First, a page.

This CD finds veteran violinist Stephane Grappelli joined by bassist Niels Pedersen and guitarists Philip Catherine and Larry Coryell for a memorable tribute to Django Reinhardt. Grappelli has recorded many Reinhardt memorial albums through the years but this one is particularly special for both Coryell and Catherine go out of their way to display the unexpected influence that Reinhardt has had on their styles. The guitarists contribute a song apiece and also enjoy playing seven compositions co-written by Django and Grappelli.
- Scott Yanow (All Music Guide)
========= from the cover ==========
Django Reinhardt (1910-1953) is a legend. Leonard Feather's "Encyclopedia of Jazz" calls him "the first overseas musician ever to influence his jazz contemporaries in America." This record tries to bring the legend back to life. Django Reinhardt was not only "then," he is "now." He influenced thousands of guitar players the world over.
When we recorded "Tears," Niels-Henning 0rsted-Pedersen pointed out how "modem" this beautiful song is. "Yes," said Stephane Grappelli, "but you see, we did this 45 years ago." (The listener must realize that the songs on this record were composed between 1934 and 1939!)
Charles Mingus called Philip Catherine "Young Django." He sure is. But not only for this reason did we call this record "Young Django." We named it so because Django Reinhardt's music is young. And this record makes it even younger. It makes it contemporary. Three of the four musicians playing on this record - the Belgian Philip Catherine, the American Larry Coryell and the Dane Niels-Henning 0rsted-Pedersen - had never met Django. And yet, it was logical to choose them. They feel Django. Ever since Philip came on the scene, years ago in Jean-Luc Ponty's band, musicians, fans and critics alike felt: He is the "Django of the Seventies." Philip likes the idea that, when he was 9 or 10 years old, he stayed in the same house in Brussels where Django used to play. Philip's uncle lived upstairs, Django played downstairs. It was in the "Gallerie St. Hubert" ... thus the title of Philip's lovely ballad. But, of course, Stephane Grappelli knew Django. And he has "lived" him. He co-composed dozens of his tunes. It's interesting to learn how the two met. Stephane:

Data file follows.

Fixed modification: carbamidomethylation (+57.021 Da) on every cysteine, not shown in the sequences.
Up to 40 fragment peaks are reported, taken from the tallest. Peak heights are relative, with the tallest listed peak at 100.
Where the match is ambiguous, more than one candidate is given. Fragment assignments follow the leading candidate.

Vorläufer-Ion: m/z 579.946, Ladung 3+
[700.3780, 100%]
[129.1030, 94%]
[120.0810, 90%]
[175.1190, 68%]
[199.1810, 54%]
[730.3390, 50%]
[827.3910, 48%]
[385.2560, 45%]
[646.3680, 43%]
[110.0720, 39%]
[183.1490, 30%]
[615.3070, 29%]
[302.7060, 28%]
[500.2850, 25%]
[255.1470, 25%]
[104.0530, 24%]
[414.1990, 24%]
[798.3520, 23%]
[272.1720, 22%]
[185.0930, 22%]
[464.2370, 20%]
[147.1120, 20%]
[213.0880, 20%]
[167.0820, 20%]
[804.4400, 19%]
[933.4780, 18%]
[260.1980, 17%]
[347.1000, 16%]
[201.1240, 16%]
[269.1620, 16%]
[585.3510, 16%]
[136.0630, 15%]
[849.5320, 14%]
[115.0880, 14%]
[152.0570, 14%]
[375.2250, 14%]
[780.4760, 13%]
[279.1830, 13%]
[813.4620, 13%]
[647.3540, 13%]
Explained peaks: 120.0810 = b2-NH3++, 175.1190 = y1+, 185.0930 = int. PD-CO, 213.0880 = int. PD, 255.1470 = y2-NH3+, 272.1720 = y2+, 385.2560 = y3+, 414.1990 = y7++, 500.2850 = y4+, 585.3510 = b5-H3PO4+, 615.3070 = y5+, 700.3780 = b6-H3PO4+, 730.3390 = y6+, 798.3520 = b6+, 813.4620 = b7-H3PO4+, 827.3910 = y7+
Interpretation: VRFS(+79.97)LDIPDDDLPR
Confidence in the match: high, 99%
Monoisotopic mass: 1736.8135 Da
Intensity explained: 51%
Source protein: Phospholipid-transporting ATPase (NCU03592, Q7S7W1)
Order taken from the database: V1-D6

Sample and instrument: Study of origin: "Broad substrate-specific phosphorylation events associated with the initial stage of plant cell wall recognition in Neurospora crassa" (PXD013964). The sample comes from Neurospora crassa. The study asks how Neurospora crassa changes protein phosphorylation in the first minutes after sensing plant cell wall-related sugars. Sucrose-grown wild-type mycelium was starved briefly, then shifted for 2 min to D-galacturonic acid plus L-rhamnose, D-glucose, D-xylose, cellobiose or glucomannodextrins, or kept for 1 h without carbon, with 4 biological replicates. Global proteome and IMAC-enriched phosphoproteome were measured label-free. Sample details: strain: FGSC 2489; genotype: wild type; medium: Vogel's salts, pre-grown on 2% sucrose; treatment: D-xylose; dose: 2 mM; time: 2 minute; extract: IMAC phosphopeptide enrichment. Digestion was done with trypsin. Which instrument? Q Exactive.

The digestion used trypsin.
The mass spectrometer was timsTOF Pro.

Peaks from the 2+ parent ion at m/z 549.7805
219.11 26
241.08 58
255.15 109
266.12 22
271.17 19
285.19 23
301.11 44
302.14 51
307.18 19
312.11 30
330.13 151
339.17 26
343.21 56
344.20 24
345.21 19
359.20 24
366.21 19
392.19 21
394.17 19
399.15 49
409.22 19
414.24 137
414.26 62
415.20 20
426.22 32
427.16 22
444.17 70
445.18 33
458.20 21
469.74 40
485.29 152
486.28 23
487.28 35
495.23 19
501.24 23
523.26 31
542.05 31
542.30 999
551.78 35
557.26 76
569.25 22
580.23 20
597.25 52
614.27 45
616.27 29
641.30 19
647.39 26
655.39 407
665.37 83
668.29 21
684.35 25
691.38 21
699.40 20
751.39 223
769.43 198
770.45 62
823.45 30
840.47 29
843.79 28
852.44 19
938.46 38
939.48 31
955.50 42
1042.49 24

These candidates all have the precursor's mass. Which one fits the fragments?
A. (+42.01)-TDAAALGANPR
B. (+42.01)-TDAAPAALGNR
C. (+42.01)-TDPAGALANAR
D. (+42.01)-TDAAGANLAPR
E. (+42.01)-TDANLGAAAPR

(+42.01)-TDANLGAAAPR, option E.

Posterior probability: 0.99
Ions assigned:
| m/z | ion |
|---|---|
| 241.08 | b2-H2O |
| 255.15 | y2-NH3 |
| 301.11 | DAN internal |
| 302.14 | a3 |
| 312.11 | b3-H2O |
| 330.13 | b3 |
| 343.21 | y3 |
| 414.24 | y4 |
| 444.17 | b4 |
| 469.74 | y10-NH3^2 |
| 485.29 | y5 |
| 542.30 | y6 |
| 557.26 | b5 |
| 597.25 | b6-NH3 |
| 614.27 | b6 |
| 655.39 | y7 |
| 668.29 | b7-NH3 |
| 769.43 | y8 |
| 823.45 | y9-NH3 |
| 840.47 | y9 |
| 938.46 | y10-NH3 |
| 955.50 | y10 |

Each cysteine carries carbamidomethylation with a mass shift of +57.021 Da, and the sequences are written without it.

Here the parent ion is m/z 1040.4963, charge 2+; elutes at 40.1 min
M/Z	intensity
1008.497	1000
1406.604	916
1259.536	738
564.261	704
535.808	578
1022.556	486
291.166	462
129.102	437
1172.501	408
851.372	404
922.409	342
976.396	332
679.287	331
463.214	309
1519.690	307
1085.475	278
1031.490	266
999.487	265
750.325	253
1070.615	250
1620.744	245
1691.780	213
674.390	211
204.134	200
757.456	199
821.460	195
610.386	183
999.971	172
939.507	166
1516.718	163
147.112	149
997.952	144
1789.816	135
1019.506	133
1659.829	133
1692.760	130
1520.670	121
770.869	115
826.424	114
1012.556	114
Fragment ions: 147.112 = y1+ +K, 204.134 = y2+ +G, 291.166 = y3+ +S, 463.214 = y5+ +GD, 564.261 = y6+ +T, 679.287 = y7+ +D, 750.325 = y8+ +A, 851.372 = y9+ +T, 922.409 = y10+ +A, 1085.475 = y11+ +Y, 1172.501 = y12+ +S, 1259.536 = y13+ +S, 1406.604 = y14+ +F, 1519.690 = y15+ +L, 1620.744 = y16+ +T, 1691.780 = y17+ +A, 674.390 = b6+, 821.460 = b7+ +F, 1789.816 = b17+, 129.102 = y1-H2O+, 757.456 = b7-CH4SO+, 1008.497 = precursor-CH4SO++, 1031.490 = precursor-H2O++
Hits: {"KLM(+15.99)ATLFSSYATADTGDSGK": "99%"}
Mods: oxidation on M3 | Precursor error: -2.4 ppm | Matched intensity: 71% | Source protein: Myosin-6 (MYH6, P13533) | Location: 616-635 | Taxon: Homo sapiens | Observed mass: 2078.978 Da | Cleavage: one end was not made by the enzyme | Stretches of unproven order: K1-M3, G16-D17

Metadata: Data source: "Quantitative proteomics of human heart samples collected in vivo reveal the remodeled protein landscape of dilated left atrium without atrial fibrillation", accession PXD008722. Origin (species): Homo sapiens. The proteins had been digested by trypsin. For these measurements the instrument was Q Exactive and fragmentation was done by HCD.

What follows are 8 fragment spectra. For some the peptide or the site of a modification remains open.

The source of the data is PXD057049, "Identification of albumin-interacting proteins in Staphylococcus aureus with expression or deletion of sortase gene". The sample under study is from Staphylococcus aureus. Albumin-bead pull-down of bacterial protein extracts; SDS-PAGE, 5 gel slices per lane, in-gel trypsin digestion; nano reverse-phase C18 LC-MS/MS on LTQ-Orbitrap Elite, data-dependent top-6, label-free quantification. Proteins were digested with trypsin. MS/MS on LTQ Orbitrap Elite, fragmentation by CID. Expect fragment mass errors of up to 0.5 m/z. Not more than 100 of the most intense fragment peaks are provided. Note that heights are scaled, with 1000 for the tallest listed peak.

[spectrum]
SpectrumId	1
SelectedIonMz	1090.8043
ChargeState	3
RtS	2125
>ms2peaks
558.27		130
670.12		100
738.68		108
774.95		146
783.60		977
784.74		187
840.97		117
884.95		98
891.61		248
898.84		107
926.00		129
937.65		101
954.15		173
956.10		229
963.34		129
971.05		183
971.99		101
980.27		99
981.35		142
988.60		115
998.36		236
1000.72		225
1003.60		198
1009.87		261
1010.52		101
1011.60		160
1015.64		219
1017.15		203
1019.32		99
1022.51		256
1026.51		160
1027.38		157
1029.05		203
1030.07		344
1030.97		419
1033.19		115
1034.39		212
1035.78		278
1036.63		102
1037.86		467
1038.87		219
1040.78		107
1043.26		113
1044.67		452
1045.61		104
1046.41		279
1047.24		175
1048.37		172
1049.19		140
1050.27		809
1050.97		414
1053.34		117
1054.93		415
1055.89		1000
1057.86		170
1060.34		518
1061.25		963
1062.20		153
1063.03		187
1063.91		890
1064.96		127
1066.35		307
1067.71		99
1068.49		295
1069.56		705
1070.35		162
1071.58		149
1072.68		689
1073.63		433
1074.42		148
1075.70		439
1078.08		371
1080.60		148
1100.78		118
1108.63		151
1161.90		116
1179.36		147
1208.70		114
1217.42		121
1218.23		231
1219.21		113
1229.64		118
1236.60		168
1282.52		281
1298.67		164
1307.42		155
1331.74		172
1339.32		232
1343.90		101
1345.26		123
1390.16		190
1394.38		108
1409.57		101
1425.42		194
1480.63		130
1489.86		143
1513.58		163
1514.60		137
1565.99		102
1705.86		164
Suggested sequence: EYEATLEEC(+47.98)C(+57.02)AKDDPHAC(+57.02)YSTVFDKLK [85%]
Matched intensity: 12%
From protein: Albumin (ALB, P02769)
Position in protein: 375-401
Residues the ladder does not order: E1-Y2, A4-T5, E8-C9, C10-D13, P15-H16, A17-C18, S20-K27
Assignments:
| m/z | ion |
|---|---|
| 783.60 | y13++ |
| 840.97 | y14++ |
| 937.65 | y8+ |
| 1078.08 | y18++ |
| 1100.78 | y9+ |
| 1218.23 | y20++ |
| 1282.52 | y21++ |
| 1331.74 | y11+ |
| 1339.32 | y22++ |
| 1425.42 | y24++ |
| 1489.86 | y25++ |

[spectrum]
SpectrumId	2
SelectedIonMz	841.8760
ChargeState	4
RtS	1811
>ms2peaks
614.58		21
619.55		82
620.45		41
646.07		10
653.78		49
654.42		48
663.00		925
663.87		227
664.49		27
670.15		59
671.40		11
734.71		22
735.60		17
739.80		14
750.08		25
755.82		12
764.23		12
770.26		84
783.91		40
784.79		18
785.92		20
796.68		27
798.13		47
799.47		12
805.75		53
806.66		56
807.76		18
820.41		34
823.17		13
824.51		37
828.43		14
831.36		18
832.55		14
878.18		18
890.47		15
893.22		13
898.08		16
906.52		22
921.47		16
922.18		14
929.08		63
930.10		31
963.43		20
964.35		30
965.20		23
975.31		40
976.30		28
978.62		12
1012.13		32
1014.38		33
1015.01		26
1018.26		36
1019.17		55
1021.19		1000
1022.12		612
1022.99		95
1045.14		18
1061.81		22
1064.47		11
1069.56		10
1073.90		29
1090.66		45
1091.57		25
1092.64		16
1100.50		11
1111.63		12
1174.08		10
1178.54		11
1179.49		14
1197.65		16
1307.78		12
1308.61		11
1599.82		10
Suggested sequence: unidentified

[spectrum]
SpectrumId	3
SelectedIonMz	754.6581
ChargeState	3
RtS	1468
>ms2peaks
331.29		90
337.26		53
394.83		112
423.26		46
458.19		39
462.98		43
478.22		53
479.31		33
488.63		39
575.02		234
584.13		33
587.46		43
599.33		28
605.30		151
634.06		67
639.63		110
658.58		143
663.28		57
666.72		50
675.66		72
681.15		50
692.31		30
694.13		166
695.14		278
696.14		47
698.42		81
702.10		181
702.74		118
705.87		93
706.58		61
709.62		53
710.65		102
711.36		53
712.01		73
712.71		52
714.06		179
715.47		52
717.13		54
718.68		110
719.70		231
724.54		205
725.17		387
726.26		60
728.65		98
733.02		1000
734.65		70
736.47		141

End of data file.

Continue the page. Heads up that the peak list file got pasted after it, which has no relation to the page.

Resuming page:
"We played in a backyard. The people threw money out of the windows. Django and his Gypsies wanted to play in the yard. We argued. We almost had a fight. That's how we got to know each other. It was in the late twenties." A short while later, the most influential band in the history of European jazz was bom: the famous "Quinteite du Hot Club de France "featuring Django Reinhardt, the unschooled gypsy, and Stephane Grappelli, the well-educated student of European classical music.
Philip Catherine chose the tunes for this record. They are some of Django's and Stephane's most beautiful compositions. The musicians played them with love. You feel this love when Larry, just before they start to play the final blues, says, "I love you all." He doesn't say it to the buyers of this record. He says it to his colleagues - and, I'm sure, he includes Django. Let me point out a few of the highlights - there are too many to list them all: Philip Catherine's Django-like solo on "Tears" (it's a song in itself!)... Larry's intro to "Sweet Chorus," and his Charlie Christian quotes in "Swing Guitars" ... his "Texas sound" in "Djangology" and in the "Blues" ... the free duo of the two guitarists in "Are You In The Mood?" (Stephane: "It's free, but don't you know that we did things like this in the thirties?")... the powerful swinging entrance of the two guitarists comping in "Minor Swing" ... the soulful expression Stephane gets in Philip's tune; it's really not a solo, just Philip's beautiful melody (someone should put words to it!), and yet, it's all Stephane! And above all, Stephane's solo in "Minor Swing" and his unaccompanied solo cadenza intro. It has the strength and the definition of Johann Sebastian Bach's partitas for violin alone. Imagine, this great musician turned 71 the week we recorded! He sounds the youngest! Young Django! Larry Coryell is right when he spontaneously shouts, "Oh, that was beautiful !" immediately after the song. And it's Stephane, in the wisdom and modesty of his age, adding: "Maybe it was good.. ." At the end Philip, who contributed so much to this record, said: "Django is magic. Of course, we don't want to compete with him. Nobody could dare this. This record is our way to honor him and to thank him for what he has given to all of us." It seems unnecessary to add that the music on this record, naturally, is non-electric! As Stephane put it: "No electricity. Only gas."